As is often the case the views of the victims vary. Some victims like Kara Weipz of New Jersey, whose 20 year old brother Richard Monetti died on Flight 103, are shocked by the decision. Weipz called it an insult and "utterly disgusting". Weipz said, "I don't show compassion for someone who showed no remorse." Some victims including Jim Swire, whose daughter was killed, thought the decision a right one since he  believes Megrahi had been wrongly convicted. Others questioned why Megrahi would be released and returned to Libya, where already he is receiving a hero's welcome.  No matter how you view this very difficult case we can all look at the victim's families and ask what kind of relief did they receive after losing their loved ones to this terrorist jetliner bombing?  Little is known of this.

It is clear that in a justice system based on restorative justice principles offender accountability would be necessary. That would the offender would take personal responsibility for his crimes, often expressed through remorse and expressing that to the victims. In this case apparently Megrahi did not show remorse, at least during the sentencing phase. The possibility that the offender could be wrongfully convicted is still a factor. Victim Jim Swine and others have criticized the British government for allowing Megrahi to abandon his appeal for his conviction. The chance that the wrong offender was convicted, especially given only one individual was convicted, complicates matters greatly especially for the victims.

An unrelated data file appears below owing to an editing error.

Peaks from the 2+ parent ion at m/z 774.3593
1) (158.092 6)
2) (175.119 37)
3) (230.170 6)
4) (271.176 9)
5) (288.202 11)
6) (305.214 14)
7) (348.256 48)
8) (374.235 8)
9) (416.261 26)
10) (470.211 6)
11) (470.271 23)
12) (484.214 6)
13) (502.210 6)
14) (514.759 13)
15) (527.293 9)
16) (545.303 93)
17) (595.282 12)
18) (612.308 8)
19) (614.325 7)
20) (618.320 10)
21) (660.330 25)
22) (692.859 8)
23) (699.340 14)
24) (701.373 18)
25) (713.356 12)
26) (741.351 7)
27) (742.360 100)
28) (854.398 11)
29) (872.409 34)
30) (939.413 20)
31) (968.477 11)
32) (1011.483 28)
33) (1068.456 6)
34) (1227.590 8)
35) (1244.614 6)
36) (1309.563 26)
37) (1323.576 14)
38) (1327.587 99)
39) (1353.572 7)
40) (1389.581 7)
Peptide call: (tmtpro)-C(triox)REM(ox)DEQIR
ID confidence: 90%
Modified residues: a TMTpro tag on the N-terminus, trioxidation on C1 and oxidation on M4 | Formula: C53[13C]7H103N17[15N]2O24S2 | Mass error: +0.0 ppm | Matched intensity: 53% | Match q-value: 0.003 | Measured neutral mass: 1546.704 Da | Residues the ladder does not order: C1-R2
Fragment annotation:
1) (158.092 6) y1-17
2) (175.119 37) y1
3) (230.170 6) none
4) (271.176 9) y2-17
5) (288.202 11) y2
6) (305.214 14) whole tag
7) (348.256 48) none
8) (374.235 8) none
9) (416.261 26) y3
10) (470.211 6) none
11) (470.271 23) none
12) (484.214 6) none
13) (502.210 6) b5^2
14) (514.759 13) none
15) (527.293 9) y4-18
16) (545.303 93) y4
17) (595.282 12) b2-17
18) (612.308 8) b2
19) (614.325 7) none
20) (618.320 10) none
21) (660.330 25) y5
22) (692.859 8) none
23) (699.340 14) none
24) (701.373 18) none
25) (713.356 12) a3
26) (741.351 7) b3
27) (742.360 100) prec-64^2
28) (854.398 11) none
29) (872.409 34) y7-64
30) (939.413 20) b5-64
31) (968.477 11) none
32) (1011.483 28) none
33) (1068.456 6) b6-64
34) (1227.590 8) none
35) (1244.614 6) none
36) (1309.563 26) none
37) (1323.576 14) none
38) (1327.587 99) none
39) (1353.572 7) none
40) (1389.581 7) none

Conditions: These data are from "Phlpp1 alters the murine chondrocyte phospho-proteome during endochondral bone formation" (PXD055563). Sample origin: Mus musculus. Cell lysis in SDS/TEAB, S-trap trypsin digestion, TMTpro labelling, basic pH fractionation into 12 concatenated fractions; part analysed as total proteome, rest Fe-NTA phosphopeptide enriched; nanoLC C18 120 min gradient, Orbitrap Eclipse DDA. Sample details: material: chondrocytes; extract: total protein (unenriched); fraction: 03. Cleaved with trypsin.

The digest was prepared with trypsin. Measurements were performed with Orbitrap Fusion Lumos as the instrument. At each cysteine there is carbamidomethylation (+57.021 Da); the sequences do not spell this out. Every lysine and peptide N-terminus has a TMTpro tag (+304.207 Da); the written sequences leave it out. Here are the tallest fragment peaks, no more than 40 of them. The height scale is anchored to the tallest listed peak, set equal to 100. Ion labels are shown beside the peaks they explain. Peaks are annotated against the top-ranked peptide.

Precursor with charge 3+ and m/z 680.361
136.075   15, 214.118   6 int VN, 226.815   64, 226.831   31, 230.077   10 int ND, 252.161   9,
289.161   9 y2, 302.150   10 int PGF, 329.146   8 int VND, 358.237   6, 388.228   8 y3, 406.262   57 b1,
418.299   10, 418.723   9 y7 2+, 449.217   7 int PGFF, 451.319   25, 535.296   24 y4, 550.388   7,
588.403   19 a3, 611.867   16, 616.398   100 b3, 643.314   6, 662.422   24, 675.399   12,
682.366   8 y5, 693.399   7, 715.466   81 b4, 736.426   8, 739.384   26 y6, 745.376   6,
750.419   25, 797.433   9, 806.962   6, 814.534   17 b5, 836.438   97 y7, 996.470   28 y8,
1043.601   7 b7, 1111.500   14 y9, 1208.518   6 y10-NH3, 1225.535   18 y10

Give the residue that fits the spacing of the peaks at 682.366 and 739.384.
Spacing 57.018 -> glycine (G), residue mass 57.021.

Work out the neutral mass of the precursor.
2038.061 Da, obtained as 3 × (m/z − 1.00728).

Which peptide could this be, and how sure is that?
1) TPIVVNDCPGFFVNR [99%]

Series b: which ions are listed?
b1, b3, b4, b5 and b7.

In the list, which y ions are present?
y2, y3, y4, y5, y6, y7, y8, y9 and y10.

In the work that I have done with victims of violent crime it is most painful for victims to heal or move on with their lives if  no offender is apprehended for the crime. It's no wonder. Who do you blame?

Victims have questions they want (need) to ask after violent crime. With no offender then no questions can be asked and no answers given. This is why victim offender dialogue is so important as an example of  the restorative justice process. Victim offender dialogue programs are increasingly used successfully with victims of violent crime. From these one-on-one meetings, often facilitated by a trained mediator, crime victims experience some kind of healing. Considering this case no wonder the pain is so deep and raw. It makes no difference how long ago violent crime occurred, in this case 21 years ago, the pain is still fresh. Without accountability by the offender, or offenders, moving on is very hard to do.